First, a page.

The heartbreaking story of an emotionally battered child delivered with captivating candor and grace.

Pub Date: Aug. 9, 2022

ISBN: 978-1-982185-82-4

Page Count: 320

Publisher: Simon & Schuster

Review Posted Online: May 31, 2022

Kirkus Reviews Issue: July 1, 2022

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A somber, sage book about art-making that deserves a readership beyond Cave’s fan base.

FAITH, HOPE AND CARNAGE

The Australian alt-rock icon talks at length about the relationship between faith, death, and art.

Like many touring musicians stalled during the pandemic, Cave pursued an autobiographical book project while in quarantine. But rather than write a standard memoir, he instead consented to a book of extensive interviews with U.K. arts journalist O’Hagan, photography critic for the Guardian and a feature writer for the Observer. Cave chose this approach in order to avoid standard rock-star patter and to address grittier, more essential matters. On that front, he has plenty of material to work with. Much of the book focuses on his 15-year-old son Arthur, who died from an accidental fall off a cliff in 2015. The loss fueled Cave’s 2019 album, Ghosteen, but Cave sees the connection between life and art as indirect, involving improvisation, uncertainty, and no small amount of thinking about religion. “The loss of my son is a condition; not a theme,” he tells O’Hagan. Loss is a constant in these conversations—during the period when they were recorded, Cave’s mother also died, as did his former band mate Anita Lane. Yet despite that, this is a lively, engrossing book energized by Cave’s relentless candor—and sometimes counterintuitive thinking—about his work and his demons. His well-documented past heroin addiction, he says, “fed into my need for a conservative and well-ordered life.” Grief, he suggests, is surprisingly clarifying: “We become different. We become better.” Throughout, he talks about the challenges and joys of songwriting and improvisation (mostly around Carnage, the 2021 album he recorded with band mate Warren Ellis during this period) and about the comfort he gets answering questions from fans and strangers on his website. O’Hagan knows Cave’s work well, but he avoids fussy discographical queries and instead pushes Cave toward philosophical elaborations, which he’s generally game for.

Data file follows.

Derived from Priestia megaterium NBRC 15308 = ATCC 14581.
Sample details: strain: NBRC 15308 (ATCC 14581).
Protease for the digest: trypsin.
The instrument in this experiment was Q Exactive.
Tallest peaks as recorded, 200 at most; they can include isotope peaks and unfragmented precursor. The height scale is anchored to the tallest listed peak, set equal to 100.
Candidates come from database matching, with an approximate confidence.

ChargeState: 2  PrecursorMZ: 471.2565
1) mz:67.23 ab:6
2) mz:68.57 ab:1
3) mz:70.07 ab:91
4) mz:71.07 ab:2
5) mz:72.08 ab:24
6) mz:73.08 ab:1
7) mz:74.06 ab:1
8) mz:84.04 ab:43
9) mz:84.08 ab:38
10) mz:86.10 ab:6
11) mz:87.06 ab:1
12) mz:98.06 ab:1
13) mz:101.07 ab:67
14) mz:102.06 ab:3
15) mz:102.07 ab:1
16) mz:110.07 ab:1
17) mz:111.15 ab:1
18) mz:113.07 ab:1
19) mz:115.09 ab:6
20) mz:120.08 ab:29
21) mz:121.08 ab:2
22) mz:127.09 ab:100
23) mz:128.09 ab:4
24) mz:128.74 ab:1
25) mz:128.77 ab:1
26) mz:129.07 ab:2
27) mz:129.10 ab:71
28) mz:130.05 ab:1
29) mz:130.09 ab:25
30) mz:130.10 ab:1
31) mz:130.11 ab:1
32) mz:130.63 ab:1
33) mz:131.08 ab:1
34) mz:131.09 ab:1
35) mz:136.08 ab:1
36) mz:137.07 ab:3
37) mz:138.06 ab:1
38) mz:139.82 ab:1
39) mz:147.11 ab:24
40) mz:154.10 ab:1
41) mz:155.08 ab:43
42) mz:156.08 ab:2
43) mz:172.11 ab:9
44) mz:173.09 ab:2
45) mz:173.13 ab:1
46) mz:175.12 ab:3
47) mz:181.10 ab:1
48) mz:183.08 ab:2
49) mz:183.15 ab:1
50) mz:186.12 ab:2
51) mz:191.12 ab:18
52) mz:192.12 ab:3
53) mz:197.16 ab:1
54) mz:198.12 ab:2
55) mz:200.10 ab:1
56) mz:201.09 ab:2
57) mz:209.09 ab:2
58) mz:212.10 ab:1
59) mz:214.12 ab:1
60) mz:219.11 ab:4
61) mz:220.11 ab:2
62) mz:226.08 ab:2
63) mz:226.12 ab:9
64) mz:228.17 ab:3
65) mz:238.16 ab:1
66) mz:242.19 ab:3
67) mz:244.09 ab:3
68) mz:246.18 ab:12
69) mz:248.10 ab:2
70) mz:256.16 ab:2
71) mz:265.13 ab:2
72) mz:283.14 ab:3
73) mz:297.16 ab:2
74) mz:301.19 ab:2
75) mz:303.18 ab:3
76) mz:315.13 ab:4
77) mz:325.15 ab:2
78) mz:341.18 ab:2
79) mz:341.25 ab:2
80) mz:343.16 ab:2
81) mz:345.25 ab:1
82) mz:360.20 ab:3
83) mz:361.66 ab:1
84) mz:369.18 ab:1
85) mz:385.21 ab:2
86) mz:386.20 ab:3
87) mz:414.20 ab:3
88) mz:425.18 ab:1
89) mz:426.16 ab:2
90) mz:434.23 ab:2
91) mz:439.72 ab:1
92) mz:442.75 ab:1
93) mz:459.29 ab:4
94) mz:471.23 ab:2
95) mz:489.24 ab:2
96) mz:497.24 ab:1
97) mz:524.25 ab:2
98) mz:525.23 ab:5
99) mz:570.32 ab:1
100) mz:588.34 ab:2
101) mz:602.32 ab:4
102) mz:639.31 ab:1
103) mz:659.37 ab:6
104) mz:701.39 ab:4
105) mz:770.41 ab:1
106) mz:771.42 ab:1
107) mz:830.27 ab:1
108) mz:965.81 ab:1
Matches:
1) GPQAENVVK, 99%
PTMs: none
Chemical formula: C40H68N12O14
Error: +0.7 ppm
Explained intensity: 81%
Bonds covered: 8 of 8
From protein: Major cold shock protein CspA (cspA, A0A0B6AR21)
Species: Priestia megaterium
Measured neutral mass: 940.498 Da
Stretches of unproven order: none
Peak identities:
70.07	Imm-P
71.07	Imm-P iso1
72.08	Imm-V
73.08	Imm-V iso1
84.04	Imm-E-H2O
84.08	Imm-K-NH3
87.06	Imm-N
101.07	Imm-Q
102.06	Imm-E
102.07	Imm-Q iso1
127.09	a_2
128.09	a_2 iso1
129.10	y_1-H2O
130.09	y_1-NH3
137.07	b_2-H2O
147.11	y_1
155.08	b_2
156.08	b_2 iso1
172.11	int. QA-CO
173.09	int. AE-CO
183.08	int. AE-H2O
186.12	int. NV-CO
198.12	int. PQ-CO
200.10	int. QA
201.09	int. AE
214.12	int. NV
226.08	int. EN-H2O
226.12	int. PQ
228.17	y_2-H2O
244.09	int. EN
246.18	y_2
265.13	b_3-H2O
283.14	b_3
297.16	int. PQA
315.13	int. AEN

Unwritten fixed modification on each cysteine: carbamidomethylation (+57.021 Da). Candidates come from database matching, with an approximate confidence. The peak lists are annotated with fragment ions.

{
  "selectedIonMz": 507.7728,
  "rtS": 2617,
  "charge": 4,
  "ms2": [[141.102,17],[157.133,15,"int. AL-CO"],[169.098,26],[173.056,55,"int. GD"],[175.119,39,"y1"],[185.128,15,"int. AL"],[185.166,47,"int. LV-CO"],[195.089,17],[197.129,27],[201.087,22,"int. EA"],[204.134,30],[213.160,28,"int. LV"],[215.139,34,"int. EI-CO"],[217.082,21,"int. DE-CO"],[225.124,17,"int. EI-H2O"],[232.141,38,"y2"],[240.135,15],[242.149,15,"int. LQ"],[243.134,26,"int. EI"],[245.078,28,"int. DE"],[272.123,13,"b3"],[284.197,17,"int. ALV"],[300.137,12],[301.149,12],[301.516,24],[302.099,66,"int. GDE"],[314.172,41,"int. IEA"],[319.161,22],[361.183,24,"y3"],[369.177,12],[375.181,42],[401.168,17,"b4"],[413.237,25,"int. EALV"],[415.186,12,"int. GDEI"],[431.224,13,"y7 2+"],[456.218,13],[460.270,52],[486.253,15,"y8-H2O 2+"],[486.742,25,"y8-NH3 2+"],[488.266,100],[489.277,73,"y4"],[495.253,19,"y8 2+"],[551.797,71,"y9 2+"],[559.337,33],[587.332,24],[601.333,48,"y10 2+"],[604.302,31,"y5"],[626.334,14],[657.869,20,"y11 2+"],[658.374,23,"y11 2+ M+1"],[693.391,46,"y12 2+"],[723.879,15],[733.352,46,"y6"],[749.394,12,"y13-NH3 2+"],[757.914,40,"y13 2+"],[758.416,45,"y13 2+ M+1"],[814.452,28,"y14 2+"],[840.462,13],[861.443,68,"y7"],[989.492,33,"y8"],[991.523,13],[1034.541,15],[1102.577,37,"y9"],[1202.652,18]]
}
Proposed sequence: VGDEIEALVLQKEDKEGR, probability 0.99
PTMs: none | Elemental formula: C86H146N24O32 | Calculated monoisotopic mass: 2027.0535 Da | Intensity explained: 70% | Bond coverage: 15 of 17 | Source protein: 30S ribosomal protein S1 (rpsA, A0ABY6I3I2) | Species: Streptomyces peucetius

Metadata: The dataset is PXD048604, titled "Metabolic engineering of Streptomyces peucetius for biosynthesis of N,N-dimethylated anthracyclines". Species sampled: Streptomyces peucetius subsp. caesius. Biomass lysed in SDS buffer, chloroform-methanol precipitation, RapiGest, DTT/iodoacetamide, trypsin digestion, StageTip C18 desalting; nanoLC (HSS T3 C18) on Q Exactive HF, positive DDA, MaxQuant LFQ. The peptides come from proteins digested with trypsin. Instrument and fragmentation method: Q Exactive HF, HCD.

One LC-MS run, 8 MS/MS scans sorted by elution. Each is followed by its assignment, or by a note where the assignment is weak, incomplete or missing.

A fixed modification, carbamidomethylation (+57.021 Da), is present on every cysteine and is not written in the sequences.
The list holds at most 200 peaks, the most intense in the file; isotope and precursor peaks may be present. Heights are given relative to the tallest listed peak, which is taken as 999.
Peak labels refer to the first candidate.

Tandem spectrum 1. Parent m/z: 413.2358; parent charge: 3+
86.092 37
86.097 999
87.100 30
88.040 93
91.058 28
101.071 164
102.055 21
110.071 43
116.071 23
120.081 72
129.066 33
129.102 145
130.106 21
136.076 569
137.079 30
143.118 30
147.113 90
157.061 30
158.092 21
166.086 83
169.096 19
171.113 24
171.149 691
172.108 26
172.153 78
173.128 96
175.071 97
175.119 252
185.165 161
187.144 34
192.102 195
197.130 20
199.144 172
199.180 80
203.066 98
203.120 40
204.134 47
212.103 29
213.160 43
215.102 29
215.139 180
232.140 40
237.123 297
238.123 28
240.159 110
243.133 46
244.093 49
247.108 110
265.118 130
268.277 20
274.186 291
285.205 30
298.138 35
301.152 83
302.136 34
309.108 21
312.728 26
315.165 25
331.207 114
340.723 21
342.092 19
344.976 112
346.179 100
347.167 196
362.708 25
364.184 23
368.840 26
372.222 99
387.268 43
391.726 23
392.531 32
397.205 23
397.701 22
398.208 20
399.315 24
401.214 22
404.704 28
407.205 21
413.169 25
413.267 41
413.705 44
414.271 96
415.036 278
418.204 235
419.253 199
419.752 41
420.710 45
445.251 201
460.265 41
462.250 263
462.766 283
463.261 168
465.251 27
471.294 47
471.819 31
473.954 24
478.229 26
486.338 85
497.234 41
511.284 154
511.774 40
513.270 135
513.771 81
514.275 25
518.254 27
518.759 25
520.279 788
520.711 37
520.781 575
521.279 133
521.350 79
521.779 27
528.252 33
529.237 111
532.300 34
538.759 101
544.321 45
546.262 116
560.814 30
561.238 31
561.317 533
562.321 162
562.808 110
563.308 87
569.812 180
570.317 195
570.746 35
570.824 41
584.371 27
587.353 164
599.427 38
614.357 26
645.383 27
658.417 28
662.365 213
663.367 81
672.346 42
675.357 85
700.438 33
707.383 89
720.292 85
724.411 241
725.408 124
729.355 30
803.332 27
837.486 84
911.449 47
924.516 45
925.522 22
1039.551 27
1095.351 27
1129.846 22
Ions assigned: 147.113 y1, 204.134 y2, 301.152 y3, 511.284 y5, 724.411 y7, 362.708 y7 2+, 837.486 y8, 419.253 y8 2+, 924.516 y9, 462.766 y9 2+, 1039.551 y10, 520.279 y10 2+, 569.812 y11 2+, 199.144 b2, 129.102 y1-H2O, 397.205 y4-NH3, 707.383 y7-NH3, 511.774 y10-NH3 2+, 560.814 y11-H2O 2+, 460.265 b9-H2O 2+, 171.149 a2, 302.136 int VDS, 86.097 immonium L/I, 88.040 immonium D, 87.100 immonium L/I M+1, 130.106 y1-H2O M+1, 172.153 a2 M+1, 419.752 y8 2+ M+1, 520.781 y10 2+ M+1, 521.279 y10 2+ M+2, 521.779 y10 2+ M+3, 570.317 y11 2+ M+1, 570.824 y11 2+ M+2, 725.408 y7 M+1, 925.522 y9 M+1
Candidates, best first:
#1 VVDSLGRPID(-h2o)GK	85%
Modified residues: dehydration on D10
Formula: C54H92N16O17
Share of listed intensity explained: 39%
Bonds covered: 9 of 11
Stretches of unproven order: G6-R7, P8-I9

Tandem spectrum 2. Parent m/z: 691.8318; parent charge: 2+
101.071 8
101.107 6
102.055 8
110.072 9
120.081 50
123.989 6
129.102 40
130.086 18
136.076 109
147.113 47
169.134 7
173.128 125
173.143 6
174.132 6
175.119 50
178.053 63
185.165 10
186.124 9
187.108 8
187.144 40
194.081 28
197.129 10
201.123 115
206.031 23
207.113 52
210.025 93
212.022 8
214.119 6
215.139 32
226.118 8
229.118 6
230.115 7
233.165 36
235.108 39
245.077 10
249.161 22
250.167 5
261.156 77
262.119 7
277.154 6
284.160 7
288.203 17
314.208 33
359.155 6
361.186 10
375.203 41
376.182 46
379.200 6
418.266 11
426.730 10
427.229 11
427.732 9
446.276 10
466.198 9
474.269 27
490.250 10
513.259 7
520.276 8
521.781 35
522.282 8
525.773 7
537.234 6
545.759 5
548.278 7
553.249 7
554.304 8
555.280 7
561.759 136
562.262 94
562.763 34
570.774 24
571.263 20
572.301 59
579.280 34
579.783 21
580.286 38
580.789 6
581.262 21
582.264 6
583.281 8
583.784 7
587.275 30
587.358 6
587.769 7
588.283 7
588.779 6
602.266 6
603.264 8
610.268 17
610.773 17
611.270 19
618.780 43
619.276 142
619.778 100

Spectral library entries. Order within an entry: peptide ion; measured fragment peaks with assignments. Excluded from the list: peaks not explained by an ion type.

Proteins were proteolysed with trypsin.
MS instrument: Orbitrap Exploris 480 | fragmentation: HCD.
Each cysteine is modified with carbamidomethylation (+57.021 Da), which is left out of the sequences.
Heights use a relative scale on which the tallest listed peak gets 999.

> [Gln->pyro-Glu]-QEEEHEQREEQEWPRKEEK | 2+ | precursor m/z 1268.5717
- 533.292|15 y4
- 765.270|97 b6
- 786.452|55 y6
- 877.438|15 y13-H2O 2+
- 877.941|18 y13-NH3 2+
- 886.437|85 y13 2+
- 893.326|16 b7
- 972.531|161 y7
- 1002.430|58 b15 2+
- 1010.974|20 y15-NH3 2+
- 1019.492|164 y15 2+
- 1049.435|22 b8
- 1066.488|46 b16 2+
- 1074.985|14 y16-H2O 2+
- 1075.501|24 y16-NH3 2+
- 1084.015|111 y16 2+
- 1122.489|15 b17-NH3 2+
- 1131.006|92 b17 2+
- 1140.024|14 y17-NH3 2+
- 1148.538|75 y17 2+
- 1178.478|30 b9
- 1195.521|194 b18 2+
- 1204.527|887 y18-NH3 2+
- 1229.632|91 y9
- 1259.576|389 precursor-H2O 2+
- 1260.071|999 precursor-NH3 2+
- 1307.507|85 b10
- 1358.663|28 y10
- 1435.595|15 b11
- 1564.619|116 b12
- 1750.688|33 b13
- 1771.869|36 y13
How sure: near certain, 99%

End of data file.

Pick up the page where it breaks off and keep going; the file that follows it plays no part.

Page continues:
A somber, sage book about art-making that deserves a readership beyond Cave’s fan base.

Pub Date: Sept. 20, 2022

ISBN: 978-0-374-60737-1

Page Count: 304

Publisher: Farrar, Straus and Giroux

Review Posted Online: Aug. 3, 2022

Kirkus Reviews Issue: Sept. 1, 2022